Sol Plaatje Mayor steps down following reinstatement by the court

Matika had been asked to leave office after he lost a motion of no confidence during a special meeting of council on July 5. (Find it in Kimberley)

Matika had been asked to leave office after he lost a motion of no confidence during a special meeting of council on July 5. (Find it in Kimberley)

The executive mayor of Sol Plaatje municipality Mangaliso Matika has resigned after months of unrest in the Northern Cape capital, Kimberley.

ANC provincial secretary Deshi Ngxanga welcomed Matika’s resignation at a press conference on Monday night, saying the decision had been in the “best interests of the community”. He said the Sol Plaatje municipality had been in “constant engagement with Matika” and the regional executive committee and the national executive committee.

The ANC regional executive committee will now provide the provincial executive committee with three potential candidates to become the new mayor.

Matika had been asked to leave office after he lost a motion of no confidence during a special meeting of council on July 5. The Democratic Alliance then sought an interdict on July 31 preventing Matika challenging his removal.

Last Friday, the Judge President of the Northern Cape High Court Pule Tlaletsi found the council’s decision to unseat Matika on July 5 had been illegal.
Judge Tlaletsi found that councillors had been excluded from the July 5 meeting and that the proper protocols had not been followed for the meeting.

The decision was greeted with outrage, particularly among community organisations in Greenpoint, Beaconsfield and Galeshewe that immediately planned public protests, vowing to bring Kimberley to a standstill. The main access routes north and south out of Kimberley were briefly closed off on Sunday night and Monday morning.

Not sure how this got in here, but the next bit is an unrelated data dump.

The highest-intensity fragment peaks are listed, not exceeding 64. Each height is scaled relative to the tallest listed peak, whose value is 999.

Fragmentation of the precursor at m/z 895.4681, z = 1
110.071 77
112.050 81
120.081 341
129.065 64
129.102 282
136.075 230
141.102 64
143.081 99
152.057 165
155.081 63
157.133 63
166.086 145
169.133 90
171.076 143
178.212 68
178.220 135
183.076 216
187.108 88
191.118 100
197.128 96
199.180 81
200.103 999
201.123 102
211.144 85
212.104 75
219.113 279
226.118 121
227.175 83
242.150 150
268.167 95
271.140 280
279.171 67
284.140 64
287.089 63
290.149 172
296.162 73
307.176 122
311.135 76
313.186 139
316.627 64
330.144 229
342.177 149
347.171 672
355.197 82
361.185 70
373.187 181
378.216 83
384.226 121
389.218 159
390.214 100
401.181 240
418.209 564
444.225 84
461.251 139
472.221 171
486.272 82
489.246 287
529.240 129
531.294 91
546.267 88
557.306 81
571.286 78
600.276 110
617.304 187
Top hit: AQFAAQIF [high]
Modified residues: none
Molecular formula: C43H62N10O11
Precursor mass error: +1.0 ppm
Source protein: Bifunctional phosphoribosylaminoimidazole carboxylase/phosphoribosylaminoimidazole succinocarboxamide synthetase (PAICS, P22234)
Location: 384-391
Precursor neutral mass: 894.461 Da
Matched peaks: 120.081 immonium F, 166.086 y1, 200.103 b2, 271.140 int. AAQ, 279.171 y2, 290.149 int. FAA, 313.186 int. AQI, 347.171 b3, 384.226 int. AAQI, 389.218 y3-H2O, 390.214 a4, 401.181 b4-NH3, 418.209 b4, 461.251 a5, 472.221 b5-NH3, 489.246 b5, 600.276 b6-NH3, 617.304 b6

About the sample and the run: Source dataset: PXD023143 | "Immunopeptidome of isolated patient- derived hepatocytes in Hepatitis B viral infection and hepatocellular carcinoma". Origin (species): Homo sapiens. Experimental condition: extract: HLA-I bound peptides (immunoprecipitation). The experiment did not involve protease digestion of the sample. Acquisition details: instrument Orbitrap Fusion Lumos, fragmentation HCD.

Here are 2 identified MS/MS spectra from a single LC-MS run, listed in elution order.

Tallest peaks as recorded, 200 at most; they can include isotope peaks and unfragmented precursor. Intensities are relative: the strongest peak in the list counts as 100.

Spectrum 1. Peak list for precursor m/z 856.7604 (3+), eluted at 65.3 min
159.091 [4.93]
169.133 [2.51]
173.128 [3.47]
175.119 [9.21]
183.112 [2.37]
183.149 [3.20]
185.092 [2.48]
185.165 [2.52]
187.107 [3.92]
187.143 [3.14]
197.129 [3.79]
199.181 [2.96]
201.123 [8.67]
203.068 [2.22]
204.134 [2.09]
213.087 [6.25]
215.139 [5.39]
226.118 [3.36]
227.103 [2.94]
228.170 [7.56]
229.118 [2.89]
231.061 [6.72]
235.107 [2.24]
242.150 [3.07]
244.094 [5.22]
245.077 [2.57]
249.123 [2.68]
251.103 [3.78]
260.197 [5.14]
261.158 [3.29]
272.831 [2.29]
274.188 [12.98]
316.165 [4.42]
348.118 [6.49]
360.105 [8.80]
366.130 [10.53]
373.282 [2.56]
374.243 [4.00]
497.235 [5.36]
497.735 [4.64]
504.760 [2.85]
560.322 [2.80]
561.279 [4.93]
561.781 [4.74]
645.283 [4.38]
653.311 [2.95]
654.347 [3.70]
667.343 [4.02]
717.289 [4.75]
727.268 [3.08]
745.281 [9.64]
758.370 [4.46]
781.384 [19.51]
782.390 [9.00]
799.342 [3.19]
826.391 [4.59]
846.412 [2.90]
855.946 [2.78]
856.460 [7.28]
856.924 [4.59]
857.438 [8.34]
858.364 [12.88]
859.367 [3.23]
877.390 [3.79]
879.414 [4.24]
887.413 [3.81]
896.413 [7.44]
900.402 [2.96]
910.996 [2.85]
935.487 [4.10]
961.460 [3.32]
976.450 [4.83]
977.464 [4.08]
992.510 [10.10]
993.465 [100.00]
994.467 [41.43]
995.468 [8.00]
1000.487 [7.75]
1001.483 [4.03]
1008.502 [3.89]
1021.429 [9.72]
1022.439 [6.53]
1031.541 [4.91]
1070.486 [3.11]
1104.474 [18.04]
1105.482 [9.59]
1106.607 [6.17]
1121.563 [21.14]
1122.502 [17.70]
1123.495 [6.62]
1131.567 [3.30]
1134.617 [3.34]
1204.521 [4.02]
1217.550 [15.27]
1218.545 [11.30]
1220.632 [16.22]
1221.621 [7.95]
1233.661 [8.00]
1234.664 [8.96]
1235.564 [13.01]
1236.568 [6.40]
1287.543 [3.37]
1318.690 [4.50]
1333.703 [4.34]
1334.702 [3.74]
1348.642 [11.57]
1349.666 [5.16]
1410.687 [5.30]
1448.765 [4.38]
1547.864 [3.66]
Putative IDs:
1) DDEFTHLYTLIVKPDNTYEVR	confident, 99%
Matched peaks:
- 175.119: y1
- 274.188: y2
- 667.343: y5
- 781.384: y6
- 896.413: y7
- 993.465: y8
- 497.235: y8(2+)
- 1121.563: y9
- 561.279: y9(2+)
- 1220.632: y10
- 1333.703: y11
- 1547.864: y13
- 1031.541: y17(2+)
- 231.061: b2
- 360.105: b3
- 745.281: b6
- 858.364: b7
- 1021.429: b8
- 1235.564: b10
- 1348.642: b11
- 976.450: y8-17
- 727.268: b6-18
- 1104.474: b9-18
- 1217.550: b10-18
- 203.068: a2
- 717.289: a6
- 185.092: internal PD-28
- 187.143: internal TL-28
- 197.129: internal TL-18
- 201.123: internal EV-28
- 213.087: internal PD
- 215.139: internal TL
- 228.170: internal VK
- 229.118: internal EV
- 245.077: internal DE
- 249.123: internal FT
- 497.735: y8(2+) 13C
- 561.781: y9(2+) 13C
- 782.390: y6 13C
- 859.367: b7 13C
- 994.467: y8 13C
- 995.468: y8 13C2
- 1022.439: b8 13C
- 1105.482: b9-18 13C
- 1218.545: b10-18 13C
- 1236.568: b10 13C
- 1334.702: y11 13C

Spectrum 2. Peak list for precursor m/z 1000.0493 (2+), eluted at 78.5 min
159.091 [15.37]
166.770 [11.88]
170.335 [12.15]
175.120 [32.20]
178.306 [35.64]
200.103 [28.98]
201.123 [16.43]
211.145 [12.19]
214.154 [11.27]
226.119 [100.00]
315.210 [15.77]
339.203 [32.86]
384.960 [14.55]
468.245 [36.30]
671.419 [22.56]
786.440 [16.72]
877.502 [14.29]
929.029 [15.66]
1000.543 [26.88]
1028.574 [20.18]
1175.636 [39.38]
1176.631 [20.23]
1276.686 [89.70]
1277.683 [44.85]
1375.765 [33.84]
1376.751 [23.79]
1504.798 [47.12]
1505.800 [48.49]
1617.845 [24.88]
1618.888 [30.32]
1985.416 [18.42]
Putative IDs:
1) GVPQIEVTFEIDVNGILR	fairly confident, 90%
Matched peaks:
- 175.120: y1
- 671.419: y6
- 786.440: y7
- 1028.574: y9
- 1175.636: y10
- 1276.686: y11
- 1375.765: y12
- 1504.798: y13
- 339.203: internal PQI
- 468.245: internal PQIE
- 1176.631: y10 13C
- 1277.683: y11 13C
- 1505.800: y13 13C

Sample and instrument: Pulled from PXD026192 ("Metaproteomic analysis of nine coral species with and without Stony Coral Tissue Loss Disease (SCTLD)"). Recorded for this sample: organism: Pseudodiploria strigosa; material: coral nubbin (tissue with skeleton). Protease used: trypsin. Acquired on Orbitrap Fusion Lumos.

A heavy police presence though prevented any violent outbreaks.

Matika stepped down on Monday night despite Judge Tlaletsi’s reinstatement.

Matika became unpopular when he attempted to introduce a R260 flat fee for “electricity availability” for all homes connected to the grid on July 1 this year, in addition to regular prepaid or monthly bills. As one protester at the time put it: “We have to pay to be able to pay for electricity”.

“We respect Matika for taking the decision that he has taken and know that he will continue to lead the ANC as regional chairperson,” Ngxanga said on Monday night.

Chairperson of community activist group Wanya Tsotsi, Pantsi Obusitse, welcomed Matika’s decision to step down, saying Monday night’s planned protests had been called off following the announcement.

He warned though that whoever replaced Matika would be held to the same level of accountability.

“Whoever is appointed as the new mayor must have the interest of ratepayers at heart and must remain accountable, especially with regards to how taxpayers’ money is spent. Should the new mayor fail to do that, they must know that the community will stand up for what is right,” Obusitse told local Kimberley newspaper the DFA.

“We are all ready to roll up our sleeves and to make this city a better place to live in,” Obusitse added.

Gemma Ritchie

Gemma Ritchie

Gemma Ritchie works in the Mail & Guardian's online department. She majored in English Literature at a small liberal arts college in the USA.  Read more from Gemma Ritchie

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